Tar, alerts and the bright side of a wet spring
Tar, tar and feathers, and fireflies are just some of the topics that are keeping tongues wagging these days. Tar is uppermost in the minds of the masses as it seems that asphalt is being applied everywhere one drives this summer. Tar and feathers, in a figurative sense, are being debated as a means to silence the whiners who complain about Amber Alerts. And fireflies are uncommonly abundant this summer because of that horrible wet spring.
This must be a record year for road construction. Everywhere you go you will encounter detours or lane reductions. Flag persons, orange and black striped pylons and flashing warning signs have become almost as ubiquitous as poison parsnip.
Road scholars are able to explain the various methods being employed to rebuild our routes.
One of the techniques you have no doubt seen in action is Cold In-Place Recycling or CIR, described as “a pavement rehabilitation technique that reduces the life cycle cost of the pavement structure by reusing the existing asphalt pavement.”
The procedure uses reclaimed asphalt pavement (RAP) that is mixed with a new binder which may be either emulsion or foamed asphalt cement. The cold nature of the process reduces the impact on the environment and preserves energy due to the absence of heat application.
“Because the existing road materials are being re-used, very little new material has to be brought in by truck, reducing the carbon footprint of the project drastically in comparison to conventional methods,” Miller Paving Limited assures the public in a message to the “valued residents” of Stormont-Dundas-Glengarry.
Rapid curing of the recycled material allows the road to remain unaffected by traffic prior to being overlaid with hot mix.
CIR is considered the most effective process to mitigate reflective cracking in a cold climate and is widely utilized as a cost effective rehabilitation alternative to traditional reconstruction methods due to its comparatively low cost, higher life cycle and ease of construction.
Roads are always a hot topic, thus, there is always debate over matters such as the merits of asphalt pavement versus concrete pavement, the use of flag people versus traffic lights, the rationale between reducing lanes versus total road closures.
But, despite the inconveniences, everyone would agree that the smell of tar and the proliferation of detours are welcome signs that our infrastructure is being improved, and nobody would disagree with any form of upgrade.
Consensus is more elusive, however, when it comes to Amber Alerts. Everyone has at one time or another been jarred awake in the middle of the night by that ear-splitting bulletin blaring news of a child being abducted. It was set up as a voluntary, co-operative plan between radio and television stations, government departments and police. But in recent years, the system expanded to include social media and cell phones, etc.
The system is activated when a law enforcement agency believes a child under 18 years of age has been abducted, believes the child is in danger and that an immediate broadcast alert will help in locating the child.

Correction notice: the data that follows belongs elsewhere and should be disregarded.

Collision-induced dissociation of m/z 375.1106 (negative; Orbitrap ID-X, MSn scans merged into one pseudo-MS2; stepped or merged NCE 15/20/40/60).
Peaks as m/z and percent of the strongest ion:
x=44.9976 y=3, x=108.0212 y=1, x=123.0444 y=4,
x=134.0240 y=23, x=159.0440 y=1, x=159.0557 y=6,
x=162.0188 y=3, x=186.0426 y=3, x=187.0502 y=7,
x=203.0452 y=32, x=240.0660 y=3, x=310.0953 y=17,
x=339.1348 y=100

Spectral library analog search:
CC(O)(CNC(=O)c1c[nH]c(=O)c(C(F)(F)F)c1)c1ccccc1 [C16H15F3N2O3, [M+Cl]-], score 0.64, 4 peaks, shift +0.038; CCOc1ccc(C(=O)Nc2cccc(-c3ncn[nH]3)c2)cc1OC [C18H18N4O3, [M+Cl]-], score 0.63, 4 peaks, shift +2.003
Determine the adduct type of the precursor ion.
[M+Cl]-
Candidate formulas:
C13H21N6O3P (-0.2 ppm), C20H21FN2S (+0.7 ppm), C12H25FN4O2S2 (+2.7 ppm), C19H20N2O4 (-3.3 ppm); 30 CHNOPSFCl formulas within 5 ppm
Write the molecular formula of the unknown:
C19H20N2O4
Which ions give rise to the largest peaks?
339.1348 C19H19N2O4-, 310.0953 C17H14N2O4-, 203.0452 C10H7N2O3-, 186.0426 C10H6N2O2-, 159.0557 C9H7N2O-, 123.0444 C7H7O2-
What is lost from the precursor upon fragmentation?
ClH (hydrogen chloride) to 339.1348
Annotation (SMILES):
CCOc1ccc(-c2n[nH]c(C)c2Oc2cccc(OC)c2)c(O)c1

That is all very fine and sensible. Yet, many people get very, very upset when they are startled from their slumber by a message that could help save an innocent youngster’s life.
Plus, the sleep-deprived also question the validity of a provincewide all-points bulletin when they are far removed from the sight of the abduction. “Brantford! Brantford? Some kid is kidnapped in Brantford? Why am I getting this message?” Many people who do not live anywhere near Brantford were angrily asking that question when an alert from police in that Ontario town was issued.
One person called 9-1-1 no less than 11 times to complain about the annoyance.
While police investigated this abuse of 9-1-1, an online petition was launched against the whiners.
Go to change.org to see the call for punishing people who call the emergency line to gripe about emergency alerts.
While you are there you can also take a stand on protests against the misappropriation of a Swahili phrase in a movie, the sale of elephant ivory and calls for mandatory seatbelts in school buses.
You could join the more than 100,000 people who are asking Premier Doug Ford to enact legislation to fine those who make frivolous grievances to the 9-1-1 centre.
Petition organizer Dalia Monacelli, of Toronto, states: “People have to understand that when they dial 9-1-1, they are taking time and personnel away from actual emergencies and that these actions could cost lives! Please, take a moment to sign this petition and make sure these non-emergency callers get fined for their crime!”
Crime? Really? Non-emergency callers are definitely not role models. But they cannot be classified as criminals because they over-react to a loud phone message.
Look at the big picture. The alerts are well-intentioned. No, the authorities are not conspiring to ruin your life by blasting out random nerve-wracking sirens at all hours of the day and night.
The alerts are meant to disturb people. Harp music cannot accompany Amber Alerts.
So, suck it up. Deal with the occasional inconvenience. And if you are disturbed in the middle of the night, go for a relaxing walk.
During the heat wave, nothing soothes the soul more than a leisurely outing in the cool evening air.
If you are lucky, you will see one of the countless numbers of fireflies that are particularly abundant this year.
Consider yourself especially fortunate if you can take that stroll on a freshly paved, detour-free, road.